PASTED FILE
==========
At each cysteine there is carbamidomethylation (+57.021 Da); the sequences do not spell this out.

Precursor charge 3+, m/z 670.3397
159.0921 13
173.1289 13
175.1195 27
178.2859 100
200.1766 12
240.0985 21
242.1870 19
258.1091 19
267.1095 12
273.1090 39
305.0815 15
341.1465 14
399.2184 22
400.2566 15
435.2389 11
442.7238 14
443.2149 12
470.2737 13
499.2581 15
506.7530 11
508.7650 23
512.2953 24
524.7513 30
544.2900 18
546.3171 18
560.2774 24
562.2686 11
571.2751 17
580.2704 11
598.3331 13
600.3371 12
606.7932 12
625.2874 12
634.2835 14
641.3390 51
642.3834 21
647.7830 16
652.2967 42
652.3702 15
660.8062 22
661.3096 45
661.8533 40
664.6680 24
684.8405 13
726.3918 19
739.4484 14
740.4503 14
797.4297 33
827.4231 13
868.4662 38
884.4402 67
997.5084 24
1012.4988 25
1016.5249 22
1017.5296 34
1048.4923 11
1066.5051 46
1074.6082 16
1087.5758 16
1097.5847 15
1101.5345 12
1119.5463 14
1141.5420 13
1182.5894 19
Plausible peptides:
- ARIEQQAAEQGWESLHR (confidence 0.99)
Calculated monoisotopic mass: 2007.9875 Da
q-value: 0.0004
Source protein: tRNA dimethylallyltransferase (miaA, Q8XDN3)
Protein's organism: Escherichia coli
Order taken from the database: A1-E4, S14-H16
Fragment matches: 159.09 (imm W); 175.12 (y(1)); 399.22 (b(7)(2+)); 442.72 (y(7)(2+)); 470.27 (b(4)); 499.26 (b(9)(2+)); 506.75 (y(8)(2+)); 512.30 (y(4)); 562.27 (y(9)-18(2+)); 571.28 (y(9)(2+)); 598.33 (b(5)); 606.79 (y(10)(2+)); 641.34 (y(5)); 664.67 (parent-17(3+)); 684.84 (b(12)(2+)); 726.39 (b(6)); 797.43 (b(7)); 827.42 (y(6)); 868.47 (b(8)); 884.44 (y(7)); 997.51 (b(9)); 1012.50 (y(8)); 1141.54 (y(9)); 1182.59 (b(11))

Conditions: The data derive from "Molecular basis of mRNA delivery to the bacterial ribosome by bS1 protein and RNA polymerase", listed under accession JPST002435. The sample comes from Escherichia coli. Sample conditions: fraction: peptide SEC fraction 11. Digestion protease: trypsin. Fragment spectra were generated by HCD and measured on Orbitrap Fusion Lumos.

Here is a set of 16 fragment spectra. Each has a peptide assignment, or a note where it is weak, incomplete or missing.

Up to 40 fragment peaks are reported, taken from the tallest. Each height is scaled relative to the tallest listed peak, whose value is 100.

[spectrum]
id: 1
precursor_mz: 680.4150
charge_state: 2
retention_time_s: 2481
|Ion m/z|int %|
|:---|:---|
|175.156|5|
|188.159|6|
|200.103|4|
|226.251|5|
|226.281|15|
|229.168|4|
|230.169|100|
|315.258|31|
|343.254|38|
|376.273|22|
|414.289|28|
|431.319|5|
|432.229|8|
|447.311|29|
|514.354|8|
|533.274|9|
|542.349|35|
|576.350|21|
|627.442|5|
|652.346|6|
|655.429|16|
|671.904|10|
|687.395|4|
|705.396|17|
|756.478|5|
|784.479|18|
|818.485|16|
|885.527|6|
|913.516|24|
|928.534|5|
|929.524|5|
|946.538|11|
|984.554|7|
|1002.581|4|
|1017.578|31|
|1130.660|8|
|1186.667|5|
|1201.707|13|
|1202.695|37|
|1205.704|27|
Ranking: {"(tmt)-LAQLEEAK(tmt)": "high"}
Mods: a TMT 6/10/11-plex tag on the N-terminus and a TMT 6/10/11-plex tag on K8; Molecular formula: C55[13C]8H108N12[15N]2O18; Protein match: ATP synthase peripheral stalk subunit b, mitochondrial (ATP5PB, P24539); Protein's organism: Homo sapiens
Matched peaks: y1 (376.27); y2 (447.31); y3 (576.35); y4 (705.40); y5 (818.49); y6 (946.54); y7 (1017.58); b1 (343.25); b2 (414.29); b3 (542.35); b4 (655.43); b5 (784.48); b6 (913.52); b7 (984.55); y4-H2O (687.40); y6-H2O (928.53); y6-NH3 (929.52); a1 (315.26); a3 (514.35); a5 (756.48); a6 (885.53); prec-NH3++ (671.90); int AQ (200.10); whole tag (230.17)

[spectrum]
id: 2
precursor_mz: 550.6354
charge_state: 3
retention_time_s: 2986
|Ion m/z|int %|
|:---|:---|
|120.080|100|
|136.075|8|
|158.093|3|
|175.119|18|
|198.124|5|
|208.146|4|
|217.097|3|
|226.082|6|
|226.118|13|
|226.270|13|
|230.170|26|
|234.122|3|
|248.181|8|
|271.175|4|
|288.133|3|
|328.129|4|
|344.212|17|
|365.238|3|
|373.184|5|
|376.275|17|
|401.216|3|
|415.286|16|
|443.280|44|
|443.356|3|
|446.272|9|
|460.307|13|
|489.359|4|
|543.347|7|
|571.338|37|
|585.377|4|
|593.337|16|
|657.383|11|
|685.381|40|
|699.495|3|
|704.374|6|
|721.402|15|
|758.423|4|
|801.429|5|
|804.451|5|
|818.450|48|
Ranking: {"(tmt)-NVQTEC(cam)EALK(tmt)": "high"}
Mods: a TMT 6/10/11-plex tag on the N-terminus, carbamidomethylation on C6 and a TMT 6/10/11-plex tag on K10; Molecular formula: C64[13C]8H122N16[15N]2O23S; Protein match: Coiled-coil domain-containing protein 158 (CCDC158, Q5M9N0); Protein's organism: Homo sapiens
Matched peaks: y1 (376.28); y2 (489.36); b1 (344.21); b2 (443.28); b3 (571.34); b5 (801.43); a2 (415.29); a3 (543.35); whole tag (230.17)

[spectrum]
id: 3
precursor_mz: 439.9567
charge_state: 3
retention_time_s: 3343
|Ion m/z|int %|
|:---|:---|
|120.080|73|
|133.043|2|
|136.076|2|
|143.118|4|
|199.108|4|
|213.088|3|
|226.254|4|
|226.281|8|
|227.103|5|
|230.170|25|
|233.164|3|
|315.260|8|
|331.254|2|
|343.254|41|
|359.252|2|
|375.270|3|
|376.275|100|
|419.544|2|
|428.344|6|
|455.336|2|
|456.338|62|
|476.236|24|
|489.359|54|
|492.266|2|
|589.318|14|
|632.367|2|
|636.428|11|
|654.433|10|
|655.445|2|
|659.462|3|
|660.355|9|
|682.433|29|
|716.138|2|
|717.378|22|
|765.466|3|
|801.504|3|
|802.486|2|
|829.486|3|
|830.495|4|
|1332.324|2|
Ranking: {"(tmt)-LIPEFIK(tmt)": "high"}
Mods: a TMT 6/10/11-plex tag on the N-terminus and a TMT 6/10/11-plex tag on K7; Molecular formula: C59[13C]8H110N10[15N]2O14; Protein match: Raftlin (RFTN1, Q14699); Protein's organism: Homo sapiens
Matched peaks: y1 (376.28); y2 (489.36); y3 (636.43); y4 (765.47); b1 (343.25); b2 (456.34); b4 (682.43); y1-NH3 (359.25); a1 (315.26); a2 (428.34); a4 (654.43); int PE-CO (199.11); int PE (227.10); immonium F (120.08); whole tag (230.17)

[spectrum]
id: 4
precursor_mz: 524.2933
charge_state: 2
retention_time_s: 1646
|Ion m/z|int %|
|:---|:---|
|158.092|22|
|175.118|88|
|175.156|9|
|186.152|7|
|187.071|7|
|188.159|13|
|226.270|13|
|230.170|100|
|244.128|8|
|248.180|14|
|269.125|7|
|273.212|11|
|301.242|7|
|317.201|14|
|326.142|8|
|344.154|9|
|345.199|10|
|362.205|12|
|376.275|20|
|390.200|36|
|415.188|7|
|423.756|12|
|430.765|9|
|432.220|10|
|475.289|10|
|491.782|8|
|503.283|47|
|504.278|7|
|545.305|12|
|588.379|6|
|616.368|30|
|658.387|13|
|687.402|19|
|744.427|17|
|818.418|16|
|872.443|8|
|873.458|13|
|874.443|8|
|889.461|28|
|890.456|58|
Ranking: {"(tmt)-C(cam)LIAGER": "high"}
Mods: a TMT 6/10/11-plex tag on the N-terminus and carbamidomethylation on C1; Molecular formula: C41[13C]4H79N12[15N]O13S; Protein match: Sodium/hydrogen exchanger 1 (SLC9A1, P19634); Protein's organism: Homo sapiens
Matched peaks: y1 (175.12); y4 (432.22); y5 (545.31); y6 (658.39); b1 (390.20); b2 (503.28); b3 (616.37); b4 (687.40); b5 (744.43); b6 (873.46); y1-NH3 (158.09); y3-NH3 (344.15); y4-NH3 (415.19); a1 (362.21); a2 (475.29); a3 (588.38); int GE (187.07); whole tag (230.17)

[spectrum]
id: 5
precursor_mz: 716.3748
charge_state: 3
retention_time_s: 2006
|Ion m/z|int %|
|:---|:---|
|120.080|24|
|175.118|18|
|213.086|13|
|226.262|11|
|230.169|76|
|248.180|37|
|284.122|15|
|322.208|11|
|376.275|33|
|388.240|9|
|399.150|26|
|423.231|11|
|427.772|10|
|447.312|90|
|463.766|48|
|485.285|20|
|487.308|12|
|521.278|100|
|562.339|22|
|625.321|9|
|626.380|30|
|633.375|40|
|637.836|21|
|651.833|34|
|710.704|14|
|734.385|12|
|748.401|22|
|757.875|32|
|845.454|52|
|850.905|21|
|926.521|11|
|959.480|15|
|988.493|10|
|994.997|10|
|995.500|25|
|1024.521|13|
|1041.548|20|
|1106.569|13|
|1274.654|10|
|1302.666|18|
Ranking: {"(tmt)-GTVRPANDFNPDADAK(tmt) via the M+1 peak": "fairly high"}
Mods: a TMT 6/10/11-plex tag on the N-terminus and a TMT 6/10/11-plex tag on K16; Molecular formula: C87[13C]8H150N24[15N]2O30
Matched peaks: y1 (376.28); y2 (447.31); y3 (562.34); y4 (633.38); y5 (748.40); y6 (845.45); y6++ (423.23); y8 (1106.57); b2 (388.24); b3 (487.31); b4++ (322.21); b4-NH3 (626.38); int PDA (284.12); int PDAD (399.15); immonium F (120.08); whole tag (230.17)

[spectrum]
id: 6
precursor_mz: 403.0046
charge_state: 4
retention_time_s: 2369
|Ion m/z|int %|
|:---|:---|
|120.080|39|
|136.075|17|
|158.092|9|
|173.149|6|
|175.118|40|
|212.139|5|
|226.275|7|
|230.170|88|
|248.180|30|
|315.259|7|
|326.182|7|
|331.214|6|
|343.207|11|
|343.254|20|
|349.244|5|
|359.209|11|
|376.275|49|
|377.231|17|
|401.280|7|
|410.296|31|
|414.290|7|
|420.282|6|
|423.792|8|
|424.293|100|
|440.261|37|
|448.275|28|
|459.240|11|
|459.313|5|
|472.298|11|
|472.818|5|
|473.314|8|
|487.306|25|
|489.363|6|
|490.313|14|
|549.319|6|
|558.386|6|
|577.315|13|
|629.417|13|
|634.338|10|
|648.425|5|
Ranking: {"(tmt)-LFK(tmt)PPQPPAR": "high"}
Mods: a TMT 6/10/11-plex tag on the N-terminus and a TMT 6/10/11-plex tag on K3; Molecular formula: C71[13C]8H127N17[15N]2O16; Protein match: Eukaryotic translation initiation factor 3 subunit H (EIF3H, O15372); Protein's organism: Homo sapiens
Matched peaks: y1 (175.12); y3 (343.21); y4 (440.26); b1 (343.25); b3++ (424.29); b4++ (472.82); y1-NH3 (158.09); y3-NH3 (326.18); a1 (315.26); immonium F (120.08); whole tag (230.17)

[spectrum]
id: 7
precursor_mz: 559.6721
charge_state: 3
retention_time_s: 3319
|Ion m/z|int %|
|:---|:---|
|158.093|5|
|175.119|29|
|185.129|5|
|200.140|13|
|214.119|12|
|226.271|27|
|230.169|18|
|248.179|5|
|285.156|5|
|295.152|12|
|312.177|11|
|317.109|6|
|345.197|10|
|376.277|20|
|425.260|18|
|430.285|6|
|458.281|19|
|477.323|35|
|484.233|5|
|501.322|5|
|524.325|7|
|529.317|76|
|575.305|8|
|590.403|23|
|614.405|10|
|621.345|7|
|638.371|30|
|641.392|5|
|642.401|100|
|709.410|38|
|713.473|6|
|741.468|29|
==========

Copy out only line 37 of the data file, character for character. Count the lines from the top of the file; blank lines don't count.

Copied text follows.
641.3390 51